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I want an explanation of the following statement.

If $P$ is a Hermitian operator on Hilbert space and not compact, there exists an infinite-dimensional subspace $M$, invariant under $P$, on which $P$ is bounded from below.

I've thought about it for 2 days and still can't figure out why, I've thought about the definition of compact operator, spectral theorem, etc..

The above statement comes from Halmos' problem book of Hilbert space, solution 176.

Could anyone understand this explain this to me? Thank you in advance.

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One can begin by proving the following lemma :


For each $\epsilon > 0$, define $$ \Delta_{\epsilon} := \{z\in \sigma(P) : |z| > \epsilon\} $$ and set $$ E_{\epsilon} := \chi_{\Delta_{\epsilon}}(P) $$

Claim: $\exists \epsilon > 0$ such that $E_{\epsilon}$ is not compact.

Proof: Suppose $E_{\epsilon}$ is compact for all $\epsilon > 0$, then consider $$ P - PE_{\epsilon} = f_{\epsilon}(P) \text{ where } f_{\epsilon}(z) = z-z\chi_{\Delta_{\epsilon}}(z) = z\chi_{\sigma(P)\setminus \Delta_{\epsilon}}(z) $$ Hence $$ \|P - PE_{\epsilon}\| \leq \epsilon $$ and so $P$ is a limit of compact operators which is compact. This is a contradiction.


By the above lemma, $\exists \epsilon > 0$ such that $$ Q := \chi_{\Delta_{\epsilon}}(P) $$ is non-compact, and hence an infinite rank projection. Note that $PQ = QP$, so the range space $M$ of $Q$ is an invariant subspace under $P$.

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  • $\begingroup$ Sorry, it's not very clear to me what $E_\epsilon$ and its range space are. Why is $E_\epsilon$ a projection and why is $P$ bounded from below on the range space $M$ of $Q$. $E_\epsilon$ is a charactersitc function of operators, so its domain is set of operatos, and its range is also set of operators, am i right? $\endgroup$ – Yung Jun 15 '15 at 6:16
  • $\begingroup$ $E_{\epsilon}$ is a projection since it is obtained by applying a characteristic function to $P$. A characteristic function is a projection, and the Borel functional calculus is a $\ast$-homomorphism. $\endgroup$ – Prahlad Vaidyanathan Jun 15 '15 at 8:23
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Since $P$ is Hermitian, it satisfies the Spectral Theorem: $$ P=\int_{\sigma(P)}\lambda\,dE(\lambda), $$ for a spectral measure $E$ on the Borel $\sigma$-algebra of $\sigma(P)$.

The fact that $P$ is not compact implies that there exists $\lambda_0\in\sigma(P)$, $\lambda_0\ne0$, such that it is an eigenvalue with infinite multiplicity, or accumulation point for $\sigma(P)$.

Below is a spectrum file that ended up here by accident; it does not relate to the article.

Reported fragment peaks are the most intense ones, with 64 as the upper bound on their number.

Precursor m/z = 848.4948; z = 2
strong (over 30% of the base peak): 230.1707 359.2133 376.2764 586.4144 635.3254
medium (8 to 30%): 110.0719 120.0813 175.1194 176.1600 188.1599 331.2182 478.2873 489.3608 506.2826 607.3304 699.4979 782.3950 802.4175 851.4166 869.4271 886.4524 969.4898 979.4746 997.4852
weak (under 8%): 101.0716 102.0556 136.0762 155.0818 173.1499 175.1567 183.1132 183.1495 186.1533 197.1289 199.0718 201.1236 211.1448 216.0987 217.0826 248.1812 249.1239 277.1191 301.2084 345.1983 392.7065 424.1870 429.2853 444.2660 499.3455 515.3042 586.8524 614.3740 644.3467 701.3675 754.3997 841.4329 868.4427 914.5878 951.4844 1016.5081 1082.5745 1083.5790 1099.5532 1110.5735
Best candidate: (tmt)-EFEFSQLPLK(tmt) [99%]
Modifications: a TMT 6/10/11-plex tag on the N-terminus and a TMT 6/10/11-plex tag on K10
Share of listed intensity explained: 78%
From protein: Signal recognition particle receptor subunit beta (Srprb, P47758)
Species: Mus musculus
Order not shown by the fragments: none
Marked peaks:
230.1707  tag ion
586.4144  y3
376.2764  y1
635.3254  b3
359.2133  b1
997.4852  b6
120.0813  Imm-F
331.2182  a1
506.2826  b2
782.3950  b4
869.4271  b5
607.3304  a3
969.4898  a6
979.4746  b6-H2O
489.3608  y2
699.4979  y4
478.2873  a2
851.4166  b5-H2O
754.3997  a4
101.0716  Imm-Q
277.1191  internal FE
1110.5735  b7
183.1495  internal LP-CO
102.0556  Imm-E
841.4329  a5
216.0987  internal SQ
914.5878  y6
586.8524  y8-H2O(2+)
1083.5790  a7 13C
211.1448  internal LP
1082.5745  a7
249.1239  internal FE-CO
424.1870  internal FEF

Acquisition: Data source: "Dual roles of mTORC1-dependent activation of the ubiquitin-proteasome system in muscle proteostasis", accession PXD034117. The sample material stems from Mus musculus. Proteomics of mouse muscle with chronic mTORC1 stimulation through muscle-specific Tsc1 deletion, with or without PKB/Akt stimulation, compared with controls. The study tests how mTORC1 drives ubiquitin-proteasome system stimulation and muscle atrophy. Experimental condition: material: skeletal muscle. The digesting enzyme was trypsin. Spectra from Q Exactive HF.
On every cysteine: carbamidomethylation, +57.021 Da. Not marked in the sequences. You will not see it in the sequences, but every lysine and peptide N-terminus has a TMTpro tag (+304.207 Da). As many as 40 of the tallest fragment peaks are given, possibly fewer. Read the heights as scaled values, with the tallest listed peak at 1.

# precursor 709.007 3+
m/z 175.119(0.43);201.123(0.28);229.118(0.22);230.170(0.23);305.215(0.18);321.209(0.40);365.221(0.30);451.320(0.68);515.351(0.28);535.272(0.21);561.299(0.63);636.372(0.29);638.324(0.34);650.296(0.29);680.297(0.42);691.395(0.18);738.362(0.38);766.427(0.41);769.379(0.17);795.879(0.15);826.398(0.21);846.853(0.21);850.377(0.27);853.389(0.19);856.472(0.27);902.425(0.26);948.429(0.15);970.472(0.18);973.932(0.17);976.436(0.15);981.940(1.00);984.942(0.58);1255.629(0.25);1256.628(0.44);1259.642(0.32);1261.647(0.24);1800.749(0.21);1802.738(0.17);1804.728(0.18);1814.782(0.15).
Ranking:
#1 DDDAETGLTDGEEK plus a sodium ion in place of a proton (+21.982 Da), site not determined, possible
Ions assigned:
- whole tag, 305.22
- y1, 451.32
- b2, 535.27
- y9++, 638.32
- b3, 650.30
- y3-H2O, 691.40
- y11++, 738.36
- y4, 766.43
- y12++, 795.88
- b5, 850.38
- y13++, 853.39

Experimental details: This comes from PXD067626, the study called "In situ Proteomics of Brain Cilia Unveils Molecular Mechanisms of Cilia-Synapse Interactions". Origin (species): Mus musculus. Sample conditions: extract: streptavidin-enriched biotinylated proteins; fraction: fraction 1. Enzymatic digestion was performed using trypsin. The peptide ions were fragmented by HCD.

The easy case occurs when $\lambda_0$ is an eigenvalue with infinite multiplicity. In this case $E(\{\lambda_0\})$ is an infinite-dimensional subspace, and $$ P\,E(\{\lambda_0\})=\int_{\sigma(P)}\lambda\,1_{\{\lambda_0\}}\,dE(\lambda)=\lambda_0\,E(\{\lambda_0\}). $$ So, if $\xi$ is in the range of $E(\{\lambda_0\})$, we have $$ \|P\xi\|=\|P\,E(\{\lambda_0\})\xi\|=\|\lambda_0\,E(\{\lambda_0\})\xi\|=|\lambda_0|\,\|\xi\| $$ and $P$ is bounded below on the range of $E(\{\lambda_0\})$.

When $\lambda_0$ is not an eigenvalue but an accumulation point of $\sigma(P)$, we repeat the argument above replacing the set $\{\lambda_0\}$ with $(\lambda_0-\delta,\lambda_0+\delta)$ for $\delta $ small enough so that the interval does $\int _{|\lambda|\geq\varepsilon }\lambda\,dE (\lambda) $ not touch zero.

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  • $\begingroup$ Why is that if $P$ is not compact, then there exists nonzero $\lambda_0 \in \sigma (P)$ such that it is an eigenvalue with infinite multilplicity, or accumilation point for $\sigma (P)$ ? $\endgroup$ – Yung Jun 15 '15 at 7:25
  • $\begingroup$ Because if $P $ is selfadjoint, every nonzero eigenvalue has finite multiplicity, and the only accumulation point of the spectrum is zero, then $ P $ is compact. $\endgroup$ – Martin Argerami Jun 15 '15 at 7:55
  • $\begingroup$ I still don't get, this is just the contrapositive of the previous statement, but why is it true? I've never learned that, could you explain a little more? $\endgroup$ – Yung Jun 15 '15 at 8:02
  • $\begingroup$ I know every nonzero eigenvalue of a compact operator has finite multiplicity, and zero is the only possible accumulation point of the spectrum of a compact operator, but I don't know why if in addition, the compact operator is self-adjoint, then converse true. $\endgroup$ – Yung Jun 15 '15 at 8:06
  • $\begingroup$ It's the Spectral Theorem. In the case as I said, $\int _{|\lambda|\geq\varepsilon }\lambda\,dE (\lambda) $ is finite-rank, and $\int _{|\lambda|<\varepsilon }\lambda\,dE (\lambda) $ has norm at most $\varepsilon $, so $P $ is a limit of finite-rank operators. $\endgroup$ – Martin Argerami Jun 15 '15 at 8:08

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